Why Should We Protect Biodiversity?

Our current nature conservation concepts aim to protect, on a scale of a few hundred years, what has been created by evolutionary forces in millions of years. What would change, when we consider evolutionary time scales?

We know that we might be causing the sixth major geological extinction event. But we also know that five major and additional minor extinction events occurred previously. Each time, the natural diversity recovered. Without the death of the dinosaurs, the amazing evolution of mammals, of which we are a part, may never have occurred.

All genera
Trend line
“Big Five” mass extinctions
Other mass extinctions
Million years ago
Thousands of genera
Changes in the number of animal genera in the fossil record. The rightmost yellow triangle indicates the extinction of dinosaurs and the rise of mammals. (Wikipedia)

The same will happen if we fail to protect our current biodiversity heritage. We cannot destroy life on Earth. Over the next millions of years, new, complex, and fascinating life forms and ecosystems will evolve.

Personally, I find some consolation in that. The knowledge of limits to our powers is refreshing. And I believe it is healthy to be reminded to treat Earth with the highest respect. Yes, we have become so powerful that we must act as responsible and smart navigators of our Spaceship Earth. But we should beware of patronizing Earth. The ultimate power balance is evident: If we continue our current behavior, humankind will be eliminated. Other life on Earth will persist.

However, some might ask: Why are we making so many efforts to conserve biodiversity today? After all, it will regenerate!

That is true, but there is a catch: Time. The regeneration of biodiversity occurs on a time scale of millions of years (between 0.3 and about 5 million years). These are time spans almost incomprehensible for us. 300 000 years ago our own species, Homo sapiens, just started to appear. 5500 years ago, humans invented the wheel – but we have no memory of this. We barely understand our development in the last 2500 years. That is one-thousands of the order of magnitude needed for biodiversity to recover.

If we fail to protect natural habitats, ecosystems, species and their genetic diversity, we feel some loss ourselves. But we may decide that it is a fair deal for our generation. Such as, when we exchange our coral reef ecosystems (among others) for the energy we obtain from fossil fuels. But it is the loss for the 60 000 future generations that really matters. They will have lost these genetic resources, this source of knowledge, of utility, of understanding and inspiration practically forever. Aggregated over such long time, a single extinct species in a coral reef may represent a value of trillions of US Dollar (footnote 2).

To summarize:

  • Nature takes care of itself. It does not need us. We need nature.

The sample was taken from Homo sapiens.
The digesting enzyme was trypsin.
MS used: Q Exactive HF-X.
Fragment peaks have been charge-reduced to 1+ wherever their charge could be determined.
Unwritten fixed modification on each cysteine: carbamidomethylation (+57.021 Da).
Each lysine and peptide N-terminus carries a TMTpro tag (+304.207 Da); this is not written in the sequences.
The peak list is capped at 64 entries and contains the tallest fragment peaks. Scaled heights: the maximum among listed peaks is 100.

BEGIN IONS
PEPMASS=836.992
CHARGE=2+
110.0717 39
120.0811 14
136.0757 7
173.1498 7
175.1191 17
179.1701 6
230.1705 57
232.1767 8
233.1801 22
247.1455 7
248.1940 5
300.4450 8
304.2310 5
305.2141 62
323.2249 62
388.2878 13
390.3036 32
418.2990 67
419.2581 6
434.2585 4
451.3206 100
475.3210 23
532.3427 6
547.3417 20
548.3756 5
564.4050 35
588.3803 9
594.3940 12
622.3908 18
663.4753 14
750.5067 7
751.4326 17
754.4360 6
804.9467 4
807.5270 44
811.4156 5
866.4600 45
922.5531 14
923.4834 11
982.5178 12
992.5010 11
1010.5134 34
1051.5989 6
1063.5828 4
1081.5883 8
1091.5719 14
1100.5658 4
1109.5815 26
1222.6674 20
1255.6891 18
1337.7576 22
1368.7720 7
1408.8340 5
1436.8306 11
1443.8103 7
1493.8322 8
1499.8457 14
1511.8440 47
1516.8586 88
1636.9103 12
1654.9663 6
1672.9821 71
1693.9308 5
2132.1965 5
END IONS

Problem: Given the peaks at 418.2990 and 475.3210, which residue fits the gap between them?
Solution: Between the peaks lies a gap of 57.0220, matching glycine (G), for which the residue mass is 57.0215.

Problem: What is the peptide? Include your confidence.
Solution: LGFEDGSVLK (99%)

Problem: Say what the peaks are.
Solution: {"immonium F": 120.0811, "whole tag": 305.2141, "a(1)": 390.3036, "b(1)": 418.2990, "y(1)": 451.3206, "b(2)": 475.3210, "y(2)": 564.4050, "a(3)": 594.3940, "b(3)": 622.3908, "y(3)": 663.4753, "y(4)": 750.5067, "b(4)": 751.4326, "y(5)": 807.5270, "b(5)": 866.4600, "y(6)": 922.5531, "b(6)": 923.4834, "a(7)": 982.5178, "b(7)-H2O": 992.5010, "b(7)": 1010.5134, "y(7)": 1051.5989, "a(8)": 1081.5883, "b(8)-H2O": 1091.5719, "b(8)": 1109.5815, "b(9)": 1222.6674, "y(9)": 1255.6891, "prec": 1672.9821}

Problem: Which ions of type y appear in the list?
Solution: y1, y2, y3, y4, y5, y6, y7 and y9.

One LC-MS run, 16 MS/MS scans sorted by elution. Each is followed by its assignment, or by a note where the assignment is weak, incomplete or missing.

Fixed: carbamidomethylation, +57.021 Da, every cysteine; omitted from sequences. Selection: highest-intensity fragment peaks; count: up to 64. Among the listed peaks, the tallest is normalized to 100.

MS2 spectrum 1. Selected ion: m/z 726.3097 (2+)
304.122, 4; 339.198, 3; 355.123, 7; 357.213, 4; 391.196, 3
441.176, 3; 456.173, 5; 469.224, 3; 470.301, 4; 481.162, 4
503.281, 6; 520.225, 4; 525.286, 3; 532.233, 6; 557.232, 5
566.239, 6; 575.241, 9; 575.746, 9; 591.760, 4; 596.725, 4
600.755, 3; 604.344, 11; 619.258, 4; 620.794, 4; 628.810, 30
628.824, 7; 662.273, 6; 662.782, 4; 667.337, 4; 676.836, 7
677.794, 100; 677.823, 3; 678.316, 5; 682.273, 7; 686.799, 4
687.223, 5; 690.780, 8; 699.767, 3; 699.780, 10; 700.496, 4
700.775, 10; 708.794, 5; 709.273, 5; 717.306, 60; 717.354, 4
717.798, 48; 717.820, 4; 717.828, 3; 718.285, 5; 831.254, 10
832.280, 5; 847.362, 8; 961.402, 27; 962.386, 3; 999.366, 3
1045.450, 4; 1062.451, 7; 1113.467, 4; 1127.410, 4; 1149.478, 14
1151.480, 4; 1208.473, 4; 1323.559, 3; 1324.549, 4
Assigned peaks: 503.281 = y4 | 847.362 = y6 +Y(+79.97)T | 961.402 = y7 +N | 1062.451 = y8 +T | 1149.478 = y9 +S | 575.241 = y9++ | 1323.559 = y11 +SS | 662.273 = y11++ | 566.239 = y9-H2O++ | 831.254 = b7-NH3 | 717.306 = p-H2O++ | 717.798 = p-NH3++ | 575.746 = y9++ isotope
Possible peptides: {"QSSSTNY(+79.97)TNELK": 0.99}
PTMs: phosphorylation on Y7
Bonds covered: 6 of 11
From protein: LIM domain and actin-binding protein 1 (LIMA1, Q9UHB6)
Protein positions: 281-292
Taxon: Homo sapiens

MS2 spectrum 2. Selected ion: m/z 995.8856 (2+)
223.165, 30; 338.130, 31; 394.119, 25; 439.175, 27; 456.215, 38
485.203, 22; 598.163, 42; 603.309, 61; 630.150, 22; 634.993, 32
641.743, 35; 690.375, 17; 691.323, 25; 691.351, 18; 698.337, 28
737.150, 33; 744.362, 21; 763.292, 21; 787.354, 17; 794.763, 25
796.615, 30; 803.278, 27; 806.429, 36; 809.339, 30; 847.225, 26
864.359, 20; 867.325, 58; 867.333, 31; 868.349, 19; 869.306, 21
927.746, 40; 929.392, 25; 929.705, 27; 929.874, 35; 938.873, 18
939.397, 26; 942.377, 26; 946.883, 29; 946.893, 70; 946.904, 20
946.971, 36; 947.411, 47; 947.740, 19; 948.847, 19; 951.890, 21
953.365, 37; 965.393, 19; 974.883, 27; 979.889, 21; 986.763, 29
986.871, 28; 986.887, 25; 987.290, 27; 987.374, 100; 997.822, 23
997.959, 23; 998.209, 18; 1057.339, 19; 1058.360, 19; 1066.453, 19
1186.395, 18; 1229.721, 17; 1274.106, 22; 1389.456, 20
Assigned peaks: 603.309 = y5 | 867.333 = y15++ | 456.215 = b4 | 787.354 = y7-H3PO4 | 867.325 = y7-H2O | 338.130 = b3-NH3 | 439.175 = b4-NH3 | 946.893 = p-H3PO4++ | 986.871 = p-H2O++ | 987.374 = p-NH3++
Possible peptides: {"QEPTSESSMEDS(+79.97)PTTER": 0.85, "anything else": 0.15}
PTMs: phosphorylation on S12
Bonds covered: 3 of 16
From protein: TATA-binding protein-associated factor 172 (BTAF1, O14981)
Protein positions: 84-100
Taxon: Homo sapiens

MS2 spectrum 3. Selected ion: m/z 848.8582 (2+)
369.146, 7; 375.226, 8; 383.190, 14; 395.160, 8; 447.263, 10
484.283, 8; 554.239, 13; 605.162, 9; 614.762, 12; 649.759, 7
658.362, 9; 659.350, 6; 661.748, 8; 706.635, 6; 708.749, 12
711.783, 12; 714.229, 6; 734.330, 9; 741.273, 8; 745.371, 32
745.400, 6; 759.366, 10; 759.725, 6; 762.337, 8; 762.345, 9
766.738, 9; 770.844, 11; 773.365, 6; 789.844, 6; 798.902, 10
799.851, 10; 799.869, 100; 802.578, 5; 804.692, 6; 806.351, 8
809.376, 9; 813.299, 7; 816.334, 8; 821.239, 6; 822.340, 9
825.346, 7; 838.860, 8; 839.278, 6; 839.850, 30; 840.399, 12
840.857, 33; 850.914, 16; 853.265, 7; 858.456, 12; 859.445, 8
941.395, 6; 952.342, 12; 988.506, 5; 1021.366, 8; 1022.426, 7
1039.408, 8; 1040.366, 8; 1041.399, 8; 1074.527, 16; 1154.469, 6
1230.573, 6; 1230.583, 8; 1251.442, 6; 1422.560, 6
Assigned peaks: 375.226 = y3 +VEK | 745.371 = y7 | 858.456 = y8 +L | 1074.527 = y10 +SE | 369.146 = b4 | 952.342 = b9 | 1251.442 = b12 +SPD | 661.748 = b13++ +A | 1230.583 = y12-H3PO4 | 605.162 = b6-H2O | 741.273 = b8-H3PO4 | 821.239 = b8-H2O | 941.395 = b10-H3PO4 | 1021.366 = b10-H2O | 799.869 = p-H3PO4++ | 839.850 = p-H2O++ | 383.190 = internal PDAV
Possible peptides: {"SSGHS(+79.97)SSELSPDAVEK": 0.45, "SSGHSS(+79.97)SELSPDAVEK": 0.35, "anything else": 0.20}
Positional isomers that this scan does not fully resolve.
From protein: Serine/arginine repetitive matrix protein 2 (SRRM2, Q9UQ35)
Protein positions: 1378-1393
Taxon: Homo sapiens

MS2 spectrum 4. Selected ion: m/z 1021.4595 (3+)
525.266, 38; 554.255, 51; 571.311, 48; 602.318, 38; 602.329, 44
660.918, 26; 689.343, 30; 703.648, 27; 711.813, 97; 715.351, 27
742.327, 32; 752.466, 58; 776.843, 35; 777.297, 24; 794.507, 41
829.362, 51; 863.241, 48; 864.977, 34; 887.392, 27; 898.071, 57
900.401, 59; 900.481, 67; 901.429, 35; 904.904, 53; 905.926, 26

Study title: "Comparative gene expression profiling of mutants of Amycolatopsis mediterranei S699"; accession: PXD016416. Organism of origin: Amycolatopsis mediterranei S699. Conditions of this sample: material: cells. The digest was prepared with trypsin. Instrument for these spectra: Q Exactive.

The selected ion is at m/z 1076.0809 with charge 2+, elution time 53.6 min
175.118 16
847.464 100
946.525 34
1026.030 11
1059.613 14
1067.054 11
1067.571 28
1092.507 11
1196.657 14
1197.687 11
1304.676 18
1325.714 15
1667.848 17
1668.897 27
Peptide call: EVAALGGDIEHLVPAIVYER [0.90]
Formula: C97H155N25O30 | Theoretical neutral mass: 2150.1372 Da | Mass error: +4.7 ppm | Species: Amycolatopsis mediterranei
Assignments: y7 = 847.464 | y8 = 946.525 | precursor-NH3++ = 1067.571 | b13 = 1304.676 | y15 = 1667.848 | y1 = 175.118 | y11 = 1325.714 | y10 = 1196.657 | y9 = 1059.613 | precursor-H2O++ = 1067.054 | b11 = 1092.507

• Evolution does re-create biodiversity, but on a timescale far beyond the scale of human history.
  • Any species driven to extinction is an asset lost for the next 60 000 generations of our children. The potential cost for humanity is huge.
  • We protect nature for our children. Only for them.
  • We owe it to them.

Deep sea Riftia worm colony
Life at a hydrothermal vent in the deep sea (Commons)
Footnote 1. A huge difference exists between exterminating all mammals, or even all vertebrates, and destroying all life on Earth. To my understanding, we cannot destroy life on Earth. Certainly not with global warming or atomic weapons. And life will neither be extinguished by a supervolcanic eruption nor by any likely asteroid impact (moon-sized objects being extremely unlikely…). Most likely, life on Earth will thrive and reinvigorate itself for the next billion years (after which changes in the sun gradually will make life on Earth harder and harder).

Footnote 2. A human generation lasts between 20 and 30 years, I calculate with 25 years. Calculating with 3 million years for the full regeneration of biodiversity, the average is 1.5 million years, i.e., 60000 generations. I have insufficient information about, e.g., the public value of new pharmaceuticals. Based on LaMattina 2015 (Forbes), I assume a new antibiotic can treat 10% of cases, thus valuing 2 billion USD/year in health care costs alone (not counting the societal benefits of longer, productive lives). Thus, if just one in a thousand species is the source of a new antibiotic, on average a species has a value of 10-3 × 2×109 = 2 million USD per year. Over 1.5 million years that makes 3 trillion US dollars. – Any help finding better publications and estimates on this?

(German flag  A German translation is not yet available)

A second post, Protecting Nature in the Anthropocene analyses the general concepts of nature conservation. It is more general than this, but does perhaps need additional work. I appreciate your comments on both posts!

(© Gregor Hagedorn 2017, CC BY-SA 4.0, publ. 2017-09-20, updated 2017-12-20)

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